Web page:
We Need To Teach Men To Ask For Help

Andrew Smiler discusses the importance of men asking for help, and why “going it alone” can only do harm.

Men don’t seek therapy as often as they probably should. That’s not exactly surprising: In stereotype and caricature, we make fun of men’s unwillingness to ask for directions, to read the manual, or to call for service instead of trying to fix it themselves. Why would therapy be any different?

Bob Smith, a Harvard Law graduate, told interviewers Betsy Bates Freed and David Freed that his prostate cancer caused him to wet himself and prevented him from ejaculating, but “some things…are what they are. The sooner you deal with them objectively, the better off you are.” Public speaker Frank Ferrante told the interviewers he grew up with the idea that “A man is someone who can endure as much pain as possible without letting anyone know.” In her study of suicide—men are much more likely to “complete” a suicide attempt than women—researcher Anne Cleary concluded that men often “opted for suicide rather than disclose distress and seek help.” In their MSNBC interview, the Freeds said they believe men “don’t want to be perceived as weak.”

For men, it seems to be more important to be able to tolerate pain, “deal” with it, and look strong. In other words, guys think it’s about relying on yourself and “toughing it out,” and that relying on other people makes you look bad. This ideal of self-reliance comes from a romanticized notion of what life was like in the Old West, but it’s been adapted over the years. 

In 1862, to pick an arbitrary year, a man could theoretically live on his own somewhere on the frontier and be almost completely self-supporting. He could grow his own food, maintain a small amount of livestock, and possibly even make his own clothing. He may have had some help building his cabin, but it’s also possible he didn’t. Then again, he still probably had some need for others, like the local smith, the leatherworker, the general store, the distillery, and the doctor. The odds that he had all of those skills, the resources necessary to maintain all those facilities, and the time to truly do it all—while still raising crops and animals—are stunningly slim. Even back then, guys were dependent on others for certain goods and services. Companionship, of any sort, inherently requires other people.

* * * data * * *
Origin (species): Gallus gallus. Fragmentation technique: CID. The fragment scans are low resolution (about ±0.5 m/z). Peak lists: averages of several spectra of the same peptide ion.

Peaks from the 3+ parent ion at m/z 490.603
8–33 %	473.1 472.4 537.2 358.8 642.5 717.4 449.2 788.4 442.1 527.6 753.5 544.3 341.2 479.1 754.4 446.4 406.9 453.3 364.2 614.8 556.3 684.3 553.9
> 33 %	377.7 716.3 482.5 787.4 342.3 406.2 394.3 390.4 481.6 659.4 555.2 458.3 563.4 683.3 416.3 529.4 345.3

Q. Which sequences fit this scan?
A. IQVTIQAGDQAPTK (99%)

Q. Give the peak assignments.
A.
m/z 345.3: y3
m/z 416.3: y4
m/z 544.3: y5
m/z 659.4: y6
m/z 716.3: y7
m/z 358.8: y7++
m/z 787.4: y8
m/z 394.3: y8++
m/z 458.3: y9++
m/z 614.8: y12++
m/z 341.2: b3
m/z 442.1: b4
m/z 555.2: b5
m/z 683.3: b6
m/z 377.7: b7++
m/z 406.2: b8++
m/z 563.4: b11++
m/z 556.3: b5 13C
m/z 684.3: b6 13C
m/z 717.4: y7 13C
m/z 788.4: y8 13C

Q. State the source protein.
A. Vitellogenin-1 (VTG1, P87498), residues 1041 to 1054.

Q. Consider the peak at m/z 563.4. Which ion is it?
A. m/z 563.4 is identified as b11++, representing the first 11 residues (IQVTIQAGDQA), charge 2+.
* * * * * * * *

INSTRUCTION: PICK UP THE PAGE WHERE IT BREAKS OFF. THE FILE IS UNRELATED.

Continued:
Back to 2012. You may know a guy who is “off the grid,” but even he relies on the people at the phone and electrical grids that maintain the Internet, as well as the infrastructure that maintains roadways by which food, clothing, and other consumer goods become readily accessible. Unless he’s independently wealthy, he relies on other people for his income, regardless of whether he’s an employee or consultant. Today, we are stunningly interdependent. In America we define self-reliance—or independence—as the ability to make decisions on our own, the ability to overlook that interdependence, and the ability to otherwise function “autonomously” within this interdependent network.

This American version of self-reliance runs contrary to some components of evolution. Given that we’re not the physically strongest or fastest predators on the planet, and that we never have been, some level of cooperation and reliance on others has been absolutely necessary over the time we’ve existed. Newborns have a clear, hardwired visual preference for faces, which suggests some level of sociality has been vital for the survival of our species.

Those who actively refused to deal with other people would have been less likely to pass their genes along to the next generation. And with whom would they have shared their genes anyway, given that level of independence? The archaeological and historical databases are full of evidence that humans have lived primarily in groups and adults rarely lived alone. In almost all pre-industrial cultures, children born to single parents are much less likely to survive to puberty than children born to two parents, so even if that guy was able to pass his genes to a second generation, the odds are against those genes making it to the third generation.

It’s time to reboot male self-reliance to reflect the realities of the 21st century. Here are some suggestions: